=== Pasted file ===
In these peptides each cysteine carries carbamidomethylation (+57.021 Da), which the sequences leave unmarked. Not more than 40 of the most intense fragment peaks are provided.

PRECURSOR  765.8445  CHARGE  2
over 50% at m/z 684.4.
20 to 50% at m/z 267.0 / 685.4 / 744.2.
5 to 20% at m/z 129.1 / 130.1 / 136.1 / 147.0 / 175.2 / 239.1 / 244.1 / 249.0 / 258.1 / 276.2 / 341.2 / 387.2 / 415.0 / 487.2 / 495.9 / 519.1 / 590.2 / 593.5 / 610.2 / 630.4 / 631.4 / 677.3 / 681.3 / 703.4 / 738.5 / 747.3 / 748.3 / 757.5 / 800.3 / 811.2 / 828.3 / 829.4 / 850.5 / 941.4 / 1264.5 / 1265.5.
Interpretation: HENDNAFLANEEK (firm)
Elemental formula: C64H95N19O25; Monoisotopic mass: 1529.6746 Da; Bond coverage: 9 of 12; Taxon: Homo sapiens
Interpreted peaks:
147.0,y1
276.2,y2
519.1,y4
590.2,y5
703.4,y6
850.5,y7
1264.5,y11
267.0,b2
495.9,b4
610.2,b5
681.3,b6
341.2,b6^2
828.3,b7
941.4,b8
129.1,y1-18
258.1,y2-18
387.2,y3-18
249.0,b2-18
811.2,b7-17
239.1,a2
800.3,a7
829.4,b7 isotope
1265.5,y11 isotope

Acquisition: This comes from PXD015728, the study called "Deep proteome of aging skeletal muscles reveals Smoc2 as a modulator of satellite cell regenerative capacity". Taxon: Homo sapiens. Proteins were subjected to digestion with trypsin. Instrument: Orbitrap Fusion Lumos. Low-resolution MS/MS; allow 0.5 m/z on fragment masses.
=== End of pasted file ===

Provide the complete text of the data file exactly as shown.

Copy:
In these peptides each cysteine carries carbamidomethylation (+57.021 Da), which the sequences leave unmarked. Not more than 40 of the most intense fragment peaks are provided.

PRECURSOR  765.8445  CHARGE  2
over 50% at m/z 684.4.
20 to 50% at m/z 267.0 / 685.4 / 744.2.
5 to 20% at m/z 129.1 / 130.1 / 136.1 / 147.0 / 175.2 / 239.1 / 244.1 / 249.0 / 258.1 / 276.2 / 341.2 / 387.2 / 415.0 / 487.2 / 495.9 / 519.1 / 590.2 / 593.5 / 610.2 / 630.4 / 631.4 / 677.3 / 681.3 / 703.4 / 738.5 / 747.3 / 748.3 / 757.5 / 800.3 / 811.2 / 828.3 / 829.4 / 850.5 / 941.4 / 1264.5 / 1265.5.
Interpretation: HENDNAFLANEEK (firm)
Elemental formula: C64H95N19O25; Monoisotopic mass: 1529.6746 Da; Bond coverage: 9 of 12; Taxon: Homo sapiens
Interpreted peaks:
147.0,y1
276.2,y2
519.1,y4
590.2,y5
703.4,y6
850.5,y7
1264.5,y11
267.0,b2
495.9,b4
610.2,b5
681.3,b6
341.2,b6^2
828.3,b7
941.4,b8
129.1,y1-18
258.1,y2-18
387.2,y3-18
249.0,b2-18
811.2,b7-17
239.1,a2
800.3,a7
829.4,b7 isotope
1265.5,y11 isotope

Acquisition: This comes from PXD015728, the study called "Deep proteome of aging skeletal muscles reveals Smoc2 as a modulator of satellite cell regenerative capacity". Taxon: Homo sapiens. Proteins were subjected to digestion with trypsin. Instrument: Orbitrap Fusion Lumos. Low-resolution MS/MS; allow 0.5 m/z on fragment masses.